The interplay between the images of wisdom and folly are fascinating in Scripture. One’s self-assessment, we learn, is not always accurate. For example, Paul writes of the Gentiles, “Claiming to be wise they became fools, and exchanged the glory of the immortal God for images resembling mortal man and birds and animals and reptiles” (Rom. 1:22, 23).
In the 1 Corinthian letter, Paul writes, “for the foolishness of God is wiser than men, and the weakness of God is stronger than men” (1:25). And, “God chose what is foolish in the world to shame the wise” (1:27). Of course, the ones Paul sometimes refers to as “wise” are so only in their own conceits. They think more highly of themselves than they ought to think (Rom. 12:3).
The point of 1 Corinthians 1 &amp;amp;amp;amp; 2 is that the world through its wisdom could have never conceived what God had in mind where the scheme of redemption is concerned. His plan to save man is described as the wisdom of God, “not a wisdom of this age or of the rulers of this age” (2:6). God’s plan fits into the category of things “no eye has seen, nor ear heard, nor the heart of man imagine, what God has prepared for those who love Him” (2:9).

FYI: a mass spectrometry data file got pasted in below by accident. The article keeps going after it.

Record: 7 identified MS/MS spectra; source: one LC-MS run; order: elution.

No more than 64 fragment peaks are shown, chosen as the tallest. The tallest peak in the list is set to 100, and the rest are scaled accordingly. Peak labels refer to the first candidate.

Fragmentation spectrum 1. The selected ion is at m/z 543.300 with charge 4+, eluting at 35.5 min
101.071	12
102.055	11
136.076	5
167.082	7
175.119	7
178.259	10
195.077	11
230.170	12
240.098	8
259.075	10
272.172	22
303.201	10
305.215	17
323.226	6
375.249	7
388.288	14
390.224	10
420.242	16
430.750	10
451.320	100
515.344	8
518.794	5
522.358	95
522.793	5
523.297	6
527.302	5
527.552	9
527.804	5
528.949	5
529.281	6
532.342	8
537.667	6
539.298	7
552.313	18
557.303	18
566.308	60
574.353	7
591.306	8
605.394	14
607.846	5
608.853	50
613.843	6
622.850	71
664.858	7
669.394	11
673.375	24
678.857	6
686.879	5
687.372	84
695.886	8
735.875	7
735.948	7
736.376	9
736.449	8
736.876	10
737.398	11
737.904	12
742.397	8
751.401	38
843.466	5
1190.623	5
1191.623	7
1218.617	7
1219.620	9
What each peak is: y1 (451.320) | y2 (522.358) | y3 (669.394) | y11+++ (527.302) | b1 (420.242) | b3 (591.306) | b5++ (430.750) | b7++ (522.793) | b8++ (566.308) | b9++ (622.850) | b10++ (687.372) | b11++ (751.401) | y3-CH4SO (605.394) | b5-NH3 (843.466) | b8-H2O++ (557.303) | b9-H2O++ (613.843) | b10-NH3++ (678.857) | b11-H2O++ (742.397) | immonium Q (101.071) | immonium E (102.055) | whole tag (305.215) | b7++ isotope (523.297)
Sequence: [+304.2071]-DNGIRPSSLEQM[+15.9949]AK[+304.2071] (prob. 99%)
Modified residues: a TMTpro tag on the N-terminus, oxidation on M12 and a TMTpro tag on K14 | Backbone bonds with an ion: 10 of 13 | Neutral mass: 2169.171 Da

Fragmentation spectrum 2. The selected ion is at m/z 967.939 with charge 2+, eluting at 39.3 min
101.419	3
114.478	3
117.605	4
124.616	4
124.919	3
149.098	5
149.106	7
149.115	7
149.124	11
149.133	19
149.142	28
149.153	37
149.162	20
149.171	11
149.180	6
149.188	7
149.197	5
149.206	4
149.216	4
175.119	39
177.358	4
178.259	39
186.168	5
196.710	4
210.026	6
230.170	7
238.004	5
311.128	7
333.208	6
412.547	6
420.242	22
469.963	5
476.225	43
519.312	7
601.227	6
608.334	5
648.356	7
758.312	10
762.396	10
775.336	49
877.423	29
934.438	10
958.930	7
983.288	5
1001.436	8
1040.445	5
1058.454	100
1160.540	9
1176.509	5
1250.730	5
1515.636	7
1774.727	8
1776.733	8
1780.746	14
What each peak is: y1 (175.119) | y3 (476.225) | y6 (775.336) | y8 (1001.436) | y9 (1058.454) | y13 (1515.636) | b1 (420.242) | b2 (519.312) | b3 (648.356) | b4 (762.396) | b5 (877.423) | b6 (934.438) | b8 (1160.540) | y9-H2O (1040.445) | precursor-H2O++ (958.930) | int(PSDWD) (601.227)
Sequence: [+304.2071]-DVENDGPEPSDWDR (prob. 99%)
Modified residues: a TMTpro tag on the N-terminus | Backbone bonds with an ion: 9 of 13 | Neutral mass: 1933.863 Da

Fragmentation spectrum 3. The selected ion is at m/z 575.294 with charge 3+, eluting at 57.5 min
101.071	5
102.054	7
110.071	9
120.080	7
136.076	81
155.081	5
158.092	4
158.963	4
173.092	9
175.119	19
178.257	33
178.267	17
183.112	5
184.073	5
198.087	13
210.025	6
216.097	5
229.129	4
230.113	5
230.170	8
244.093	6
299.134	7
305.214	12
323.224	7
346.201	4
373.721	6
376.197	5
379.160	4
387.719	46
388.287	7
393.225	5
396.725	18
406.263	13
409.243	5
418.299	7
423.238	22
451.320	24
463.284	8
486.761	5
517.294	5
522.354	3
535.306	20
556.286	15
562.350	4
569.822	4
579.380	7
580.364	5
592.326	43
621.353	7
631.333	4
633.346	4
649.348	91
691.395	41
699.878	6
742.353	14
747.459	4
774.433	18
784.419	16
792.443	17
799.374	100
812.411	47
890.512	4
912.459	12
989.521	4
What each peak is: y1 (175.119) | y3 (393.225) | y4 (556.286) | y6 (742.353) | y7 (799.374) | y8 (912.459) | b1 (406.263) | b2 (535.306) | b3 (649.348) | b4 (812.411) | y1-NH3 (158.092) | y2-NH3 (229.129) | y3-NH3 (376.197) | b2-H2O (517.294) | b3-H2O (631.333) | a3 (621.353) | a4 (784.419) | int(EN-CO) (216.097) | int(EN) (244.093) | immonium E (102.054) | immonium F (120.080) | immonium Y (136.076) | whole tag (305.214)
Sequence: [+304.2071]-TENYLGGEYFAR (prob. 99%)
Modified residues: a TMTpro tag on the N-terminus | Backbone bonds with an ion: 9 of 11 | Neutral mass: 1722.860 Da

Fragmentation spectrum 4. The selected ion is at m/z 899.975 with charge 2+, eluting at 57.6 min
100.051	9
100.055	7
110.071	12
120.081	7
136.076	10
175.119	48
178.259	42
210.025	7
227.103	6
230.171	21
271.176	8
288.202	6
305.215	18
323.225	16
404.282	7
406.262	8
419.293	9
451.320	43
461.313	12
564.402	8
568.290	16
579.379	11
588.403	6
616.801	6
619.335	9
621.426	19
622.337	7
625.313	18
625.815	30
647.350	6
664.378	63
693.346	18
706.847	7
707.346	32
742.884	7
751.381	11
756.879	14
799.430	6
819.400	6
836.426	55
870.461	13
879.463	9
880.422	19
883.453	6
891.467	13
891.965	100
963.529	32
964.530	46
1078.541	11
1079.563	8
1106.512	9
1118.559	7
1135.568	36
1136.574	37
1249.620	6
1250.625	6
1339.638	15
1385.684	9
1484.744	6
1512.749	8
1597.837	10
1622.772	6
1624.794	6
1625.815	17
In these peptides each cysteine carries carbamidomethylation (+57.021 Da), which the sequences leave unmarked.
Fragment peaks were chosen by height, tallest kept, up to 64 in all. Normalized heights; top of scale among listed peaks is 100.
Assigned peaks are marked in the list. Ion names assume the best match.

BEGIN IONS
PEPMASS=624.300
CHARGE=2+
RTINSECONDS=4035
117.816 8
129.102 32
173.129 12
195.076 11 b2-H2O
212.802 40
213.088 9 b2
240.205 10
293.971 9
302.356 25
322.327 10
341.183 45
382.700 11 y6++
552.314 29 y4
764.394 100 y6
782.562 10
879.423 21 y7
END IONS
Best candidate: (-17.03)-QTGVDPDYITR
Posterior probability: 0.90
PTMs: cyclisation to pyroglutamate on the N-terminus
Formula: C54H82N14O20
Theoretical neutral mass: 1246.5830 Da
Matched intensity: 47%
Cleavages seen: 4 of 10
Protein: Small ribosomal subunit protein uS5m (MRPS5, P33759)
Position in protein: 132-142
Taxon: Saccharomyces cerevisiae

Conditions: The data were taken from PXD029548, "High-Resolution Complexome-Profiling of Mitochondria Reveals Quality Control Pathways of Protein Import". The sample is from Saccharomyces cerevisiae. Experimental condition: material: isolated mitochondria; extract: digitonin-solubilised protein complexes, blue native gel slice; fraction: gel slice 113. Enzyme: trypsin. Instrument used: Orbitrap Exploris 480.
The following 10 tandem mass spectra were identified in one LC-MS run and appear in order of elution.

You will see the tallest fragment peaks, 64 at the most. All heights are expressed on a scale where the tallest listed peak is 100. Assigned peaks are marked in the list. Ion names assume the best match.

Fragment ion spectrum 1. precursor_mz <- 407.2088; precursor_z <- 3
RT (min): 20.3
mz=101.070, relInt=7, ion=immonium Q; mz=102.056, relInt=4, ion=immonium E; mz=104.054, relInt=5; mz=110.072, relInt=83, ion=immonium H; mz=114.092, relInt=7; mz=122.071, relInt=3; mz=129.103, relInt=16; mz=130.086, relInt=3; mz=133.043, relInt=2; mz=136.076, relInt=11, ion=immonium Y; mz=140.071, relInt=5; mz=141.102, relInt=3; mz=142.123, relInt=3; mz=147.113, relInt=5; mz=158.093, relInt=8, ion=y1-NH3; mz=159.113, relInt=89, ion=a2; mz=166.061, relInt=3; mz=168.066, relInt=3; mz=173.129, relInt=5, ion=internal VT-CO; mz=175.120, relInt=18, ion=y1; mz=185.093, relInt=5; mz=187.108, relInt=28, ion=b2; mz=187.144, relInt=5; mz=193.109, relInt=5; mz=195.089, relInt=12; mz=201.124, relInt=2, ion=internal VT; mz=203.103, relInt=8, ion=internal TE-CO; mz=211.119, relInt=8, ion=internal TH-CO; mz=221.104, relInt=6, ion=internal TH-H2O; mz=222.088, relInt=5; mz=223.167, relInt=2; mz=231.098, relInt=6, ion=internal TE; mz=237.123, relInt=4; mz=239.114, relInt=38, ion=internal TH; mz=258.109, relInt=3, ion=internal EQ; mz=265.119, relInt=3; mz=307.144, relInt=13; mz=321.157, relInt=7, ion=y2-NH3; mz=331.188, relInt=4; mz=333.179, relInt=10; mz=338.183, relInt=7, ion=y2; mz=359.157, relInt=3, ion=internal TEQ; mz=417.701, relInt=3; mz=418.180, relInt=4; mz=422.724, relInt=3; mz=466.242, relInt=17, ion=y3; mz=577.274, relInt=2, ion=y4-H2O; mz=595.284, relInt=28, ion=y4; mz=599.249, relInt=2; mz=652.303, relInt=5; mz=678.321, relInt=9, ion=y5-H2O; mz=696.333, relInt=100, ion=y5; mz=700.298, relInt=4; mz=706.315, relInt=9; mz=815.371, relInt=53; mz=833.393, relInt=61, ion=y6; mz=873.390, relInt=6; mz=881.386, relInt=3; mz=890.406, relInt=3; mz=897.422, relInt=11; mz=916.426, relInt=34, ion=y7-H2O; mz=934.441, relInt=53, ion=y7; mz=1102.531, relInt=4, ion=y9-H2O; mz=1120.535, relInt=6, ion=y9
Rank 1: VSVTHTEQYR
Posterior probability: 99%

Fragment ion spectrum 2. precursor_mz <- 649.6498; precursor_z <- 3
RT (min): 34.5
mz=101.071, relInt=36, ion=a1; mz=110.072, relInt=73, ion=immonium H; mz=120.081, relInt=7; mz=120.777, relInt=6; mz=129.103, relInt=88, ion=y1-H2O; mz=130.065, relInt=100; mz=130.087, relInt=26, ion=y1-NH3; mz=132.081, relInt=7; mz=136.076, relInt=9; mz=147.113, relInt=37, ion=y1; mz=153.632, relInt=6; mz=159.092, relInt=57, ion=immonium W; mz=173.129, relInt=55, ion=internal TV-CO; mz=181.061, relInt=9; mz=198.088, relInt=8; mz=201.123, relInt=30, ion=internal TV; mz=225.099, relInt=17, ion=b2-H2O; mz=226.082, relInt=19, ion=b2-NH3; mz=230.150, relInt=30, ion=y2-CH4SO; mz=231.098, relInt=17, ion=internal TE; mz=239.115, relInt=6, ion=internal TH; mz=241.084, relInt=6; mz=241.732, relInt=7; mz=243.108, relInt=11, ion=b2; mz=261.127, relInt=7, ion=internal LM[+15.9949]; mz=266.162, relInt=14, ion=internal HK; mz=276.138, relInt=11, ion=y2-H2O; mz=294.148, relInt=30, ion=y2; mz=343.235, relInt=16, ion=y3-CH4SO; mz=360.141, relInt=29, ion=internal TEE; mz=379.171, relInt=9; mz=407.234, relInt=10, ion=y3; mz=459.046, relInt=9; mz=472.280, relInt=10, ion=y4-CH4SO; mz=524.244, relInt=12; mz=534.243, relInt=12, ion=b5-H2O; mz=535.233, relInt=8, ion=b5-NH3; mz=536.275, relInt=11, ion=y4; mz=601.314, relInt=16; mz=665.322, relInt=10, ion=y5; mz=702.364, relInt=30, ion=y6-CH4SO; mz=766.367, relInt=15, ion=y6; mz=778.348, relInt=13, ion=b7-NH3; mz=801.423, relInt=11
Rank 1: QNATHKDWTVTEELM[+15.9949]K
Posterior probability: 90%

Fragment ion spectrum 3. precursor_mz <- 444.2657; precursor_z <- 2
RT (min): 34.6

Solomon warns his son, “Trust in the Lord with all your heart, and do not lean on your own understanding” (Prov 3:5). He tells him that the fear of the Lord is the beginning of knowledge and it is the fool who despises wisdom and instruction (1:7). “Get wisdom” he tells his son, for it is the principle thing (4:7).
It is no wonder why the value of wisdom is extolled as worth more than silver, gold or precious jewels or anything to which you can compare it. This world is filled with booby traps for the high minded, those wise in their own conceits. George MacDonald, writes, “…indeed the business of the universe is to make such a fool of you that you will know yourself for one, and so begin to be wise!” (Lillith, p. 38).